5. When things came to such a pass, the complainant-tenant field the complaint giving rise to this appeal in the Court of the Judicial Magistrate, First Class, at Malegaon, on 18-1-1965 under Section 16(4) of the Bombay Rents, Hotel and Lodging House Control Act, 1947. The defence of accused No. 1 (landlord) as also his brother, accused No. 2, was that they were not liable under Section 16(4) as the complainant himself had failed to vacate the premises on the due date i.e. on or before 1-5-1965. That contention having found favour with the learned Magistrate, the complaint filed by the complainant was dismissed and the accused were acquitted of the charge under Section 16(4) of the Bombay Rent Control Act, and the correctness of that order of acquittal is now being challenged by the State in Criminal Application no. 719 of 1966.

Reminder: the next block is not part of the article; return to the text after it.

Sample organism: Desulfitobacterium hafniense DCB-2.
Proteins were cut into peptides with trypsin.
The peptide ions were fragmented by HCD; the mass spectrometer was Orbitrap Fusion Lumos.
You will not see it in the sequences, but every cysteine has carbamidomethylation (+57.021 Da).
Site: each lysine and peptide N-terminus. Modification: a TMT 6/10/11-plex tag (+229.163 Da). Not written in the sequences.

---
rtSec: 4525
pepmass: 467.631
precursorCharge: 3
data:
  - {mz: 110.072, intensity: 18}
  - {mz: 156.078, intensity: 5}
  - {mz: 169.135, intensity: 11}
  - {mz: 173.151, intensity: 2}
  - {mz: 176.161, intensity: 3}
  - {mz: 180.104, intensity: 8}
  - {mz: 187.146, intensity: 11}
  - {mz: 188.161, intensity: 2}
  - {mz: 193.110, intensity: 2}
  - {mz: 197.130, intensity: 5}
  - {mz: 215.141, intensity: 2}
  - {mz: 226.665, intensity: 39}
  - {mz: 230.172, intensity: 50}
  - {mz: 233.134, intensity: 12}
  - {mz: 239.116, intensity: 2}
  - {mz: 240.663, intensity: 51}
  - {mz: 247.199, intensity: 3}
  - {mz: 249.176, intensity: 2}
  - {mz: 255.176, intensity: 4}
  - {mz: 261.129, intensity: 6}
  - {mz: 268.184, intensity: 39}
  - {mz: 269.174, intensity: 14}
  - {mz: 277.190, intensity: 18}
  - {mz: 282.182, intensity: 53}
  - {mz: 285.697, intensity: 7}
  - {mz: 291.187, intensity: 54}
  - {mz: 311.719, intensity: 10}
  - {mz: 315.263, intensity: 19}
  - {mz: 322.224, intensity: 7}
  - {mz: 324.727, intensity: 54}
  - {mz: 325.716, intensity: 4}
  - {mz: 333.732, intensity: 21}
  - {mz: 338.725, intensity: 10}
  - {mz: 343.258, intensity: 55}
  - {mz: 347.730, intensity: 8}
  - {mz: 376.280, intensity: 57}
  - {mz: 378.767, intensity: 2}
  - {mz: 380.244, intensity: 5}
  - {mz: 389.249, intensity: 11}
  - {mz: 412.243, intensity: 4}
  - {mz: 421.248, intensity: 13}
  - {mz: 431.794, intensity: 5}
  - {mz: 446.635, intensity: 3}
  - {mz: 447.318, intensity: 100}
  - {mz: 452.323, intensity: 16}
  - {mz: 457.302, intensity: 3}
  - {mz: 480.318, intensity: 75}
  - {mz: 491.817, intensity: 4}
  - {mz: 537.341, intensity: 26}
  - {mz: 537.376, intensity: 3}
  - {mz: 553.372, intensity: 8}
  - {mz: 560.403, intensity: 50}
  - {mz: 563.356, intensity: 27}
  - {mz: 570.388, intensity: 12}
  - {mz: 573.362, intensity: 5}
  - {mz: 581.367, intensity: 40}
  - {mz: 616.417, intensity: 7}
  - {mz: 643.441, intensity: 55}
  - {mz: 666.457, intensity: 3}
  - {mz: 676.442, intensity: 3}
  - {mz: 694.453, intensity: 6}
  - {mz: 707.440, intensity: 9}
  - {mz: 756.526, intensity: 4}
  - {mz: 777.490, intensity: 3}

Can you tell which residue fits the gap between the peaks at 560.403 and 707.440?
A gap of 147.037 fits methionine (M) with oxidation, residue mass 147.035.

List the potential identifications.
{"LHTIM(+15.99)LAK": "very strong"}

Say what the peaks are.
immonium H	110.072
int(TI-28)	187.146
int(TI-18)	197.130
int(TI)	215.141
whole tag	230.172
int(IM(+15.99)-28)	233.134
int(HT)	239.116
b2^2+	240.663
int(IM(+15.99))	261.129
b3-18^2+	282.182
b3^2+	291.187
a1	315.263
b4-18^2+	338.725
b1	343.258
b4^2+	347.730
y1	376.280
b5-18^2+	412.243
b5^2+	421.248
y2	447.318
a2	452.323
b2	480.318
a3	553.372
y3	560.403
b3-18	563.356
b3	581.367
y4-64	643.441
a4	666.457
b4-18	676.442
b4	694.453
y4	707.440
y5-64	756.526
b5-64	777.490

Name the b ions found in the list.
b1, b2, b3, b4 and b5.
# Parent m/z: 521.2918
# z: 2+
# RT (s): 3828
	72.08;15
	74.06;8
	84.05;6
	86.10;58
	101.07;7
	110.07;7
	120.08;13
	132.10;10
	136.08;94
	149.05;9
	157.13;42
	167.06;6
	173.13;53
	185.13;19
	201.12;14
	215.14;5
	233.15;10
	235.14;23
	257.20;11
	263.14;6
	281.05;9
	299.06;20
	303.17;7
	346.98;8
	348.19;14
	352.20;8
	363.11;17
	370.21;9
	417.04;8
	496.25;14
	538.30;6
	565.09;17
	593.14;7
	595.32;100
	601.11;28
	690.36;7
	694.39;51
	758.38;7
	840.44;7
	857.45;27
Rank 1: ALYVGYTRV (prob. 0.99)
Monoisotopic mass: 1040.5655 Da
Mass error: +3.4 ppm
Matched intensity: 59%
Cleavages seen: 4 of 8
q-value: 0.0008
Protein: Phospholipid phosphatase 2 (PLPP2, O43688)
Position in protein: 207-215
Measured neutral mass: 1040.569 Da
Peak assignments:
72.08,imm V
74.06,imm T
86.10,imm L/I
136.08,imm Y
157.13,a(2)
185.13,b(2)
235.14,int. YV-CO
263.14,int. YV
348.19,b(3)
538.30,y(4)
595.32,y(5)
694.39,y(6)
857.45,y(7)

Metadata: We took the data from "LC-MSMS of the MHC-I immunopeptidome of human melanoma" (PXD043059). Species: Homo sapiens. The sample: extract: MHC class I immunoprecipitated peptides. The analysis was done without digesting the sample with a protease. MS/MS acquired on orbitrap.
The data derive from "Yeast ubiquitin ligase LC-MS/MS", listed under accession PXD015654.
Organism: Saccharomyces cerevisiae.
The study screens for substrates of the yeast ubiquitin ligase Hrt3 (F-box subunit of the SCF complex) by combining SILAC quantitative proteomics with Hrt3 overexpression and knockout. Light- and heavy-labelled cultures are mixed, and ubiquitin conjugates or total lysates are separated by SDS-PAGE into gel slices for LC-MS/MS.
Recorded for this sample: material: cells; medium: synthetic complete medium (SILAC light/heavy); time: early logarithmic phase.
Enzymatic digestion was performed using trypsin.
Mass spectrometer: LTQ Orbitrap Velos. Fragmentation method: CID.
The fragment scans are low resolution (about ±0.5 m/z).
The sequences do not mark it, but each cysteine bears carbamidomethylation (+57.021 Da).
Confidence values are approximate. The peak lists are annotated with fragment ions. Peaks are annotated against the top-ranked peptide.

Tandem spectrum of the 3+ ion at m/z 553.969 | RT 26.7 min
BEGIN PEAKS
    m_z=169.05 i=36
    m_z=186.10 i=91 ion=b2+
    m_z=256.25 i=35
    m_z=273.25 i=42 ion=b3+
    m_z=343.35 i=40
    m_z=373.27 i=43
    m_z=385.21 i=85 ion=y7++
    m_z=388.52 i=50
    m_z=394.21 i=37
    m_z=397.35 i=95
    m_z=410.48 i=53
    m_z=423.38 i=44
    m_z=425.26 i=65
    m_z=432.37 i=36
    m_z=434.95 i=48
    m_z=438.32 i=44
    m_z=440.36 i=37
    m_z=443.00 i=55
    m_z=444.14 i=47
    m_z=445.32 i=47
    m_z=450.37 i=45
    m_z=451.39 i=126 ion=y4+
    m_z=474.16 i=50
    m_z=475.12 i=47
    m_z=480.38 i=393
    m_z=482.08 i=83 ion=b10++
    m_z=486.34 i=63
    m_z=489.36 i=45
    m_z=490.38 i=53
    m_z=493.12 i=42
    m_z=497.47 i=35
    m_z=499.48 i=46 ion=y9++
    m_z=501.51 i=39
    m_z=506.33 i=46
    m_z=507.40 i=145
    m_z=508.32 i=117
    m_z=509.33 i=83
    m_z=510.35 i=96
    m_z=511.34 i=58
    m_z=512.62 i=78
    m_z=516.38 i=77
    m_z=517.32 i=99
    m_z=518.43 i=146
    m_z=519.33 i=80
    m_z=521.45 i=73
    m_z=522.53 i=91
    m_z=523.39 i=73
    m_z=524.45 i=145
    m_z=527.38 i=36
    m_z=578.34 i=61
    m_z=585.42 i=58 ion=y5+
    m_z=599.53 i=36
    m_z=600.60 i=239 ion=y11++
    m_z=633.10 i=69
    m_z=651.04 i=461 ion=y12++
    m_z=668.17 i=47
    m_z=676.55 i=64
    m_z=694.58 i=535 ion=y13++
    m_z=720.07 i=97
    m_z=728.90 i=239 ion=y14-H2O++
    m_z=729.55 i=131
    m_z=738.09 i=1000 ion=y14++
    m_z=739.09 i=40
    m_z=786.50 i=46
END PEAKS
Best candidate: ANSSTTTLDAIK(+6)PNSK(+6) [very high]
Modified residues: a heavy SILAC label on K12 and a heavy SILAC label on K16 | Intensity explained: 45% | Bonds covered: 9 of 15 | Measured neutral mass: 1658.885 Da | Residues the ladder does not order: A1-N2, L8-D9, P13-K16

6. Mr. C. R. Dalvi appearing on behalf of the State urged that having regard to the facts of the case it was clear that the date for delivering possession of the premises to the landlord was 1-5-1965, and before that date, on 26-4-1964 the tenant had given a notice as per Exhibit 9 and expressed his willingness and readiness to vacate the premises on the due date; but that offer was not accepted by the landlord and he demanded possession unconditionally and that that being so, there was failure on his part to accept possession and he, therefore, came within the mischief of Section 16(4) of the Bombay Rent Control Act. Although at first blush this argument appears to be attractive, it cannot in my opinion, stand the test of closer scrutiny.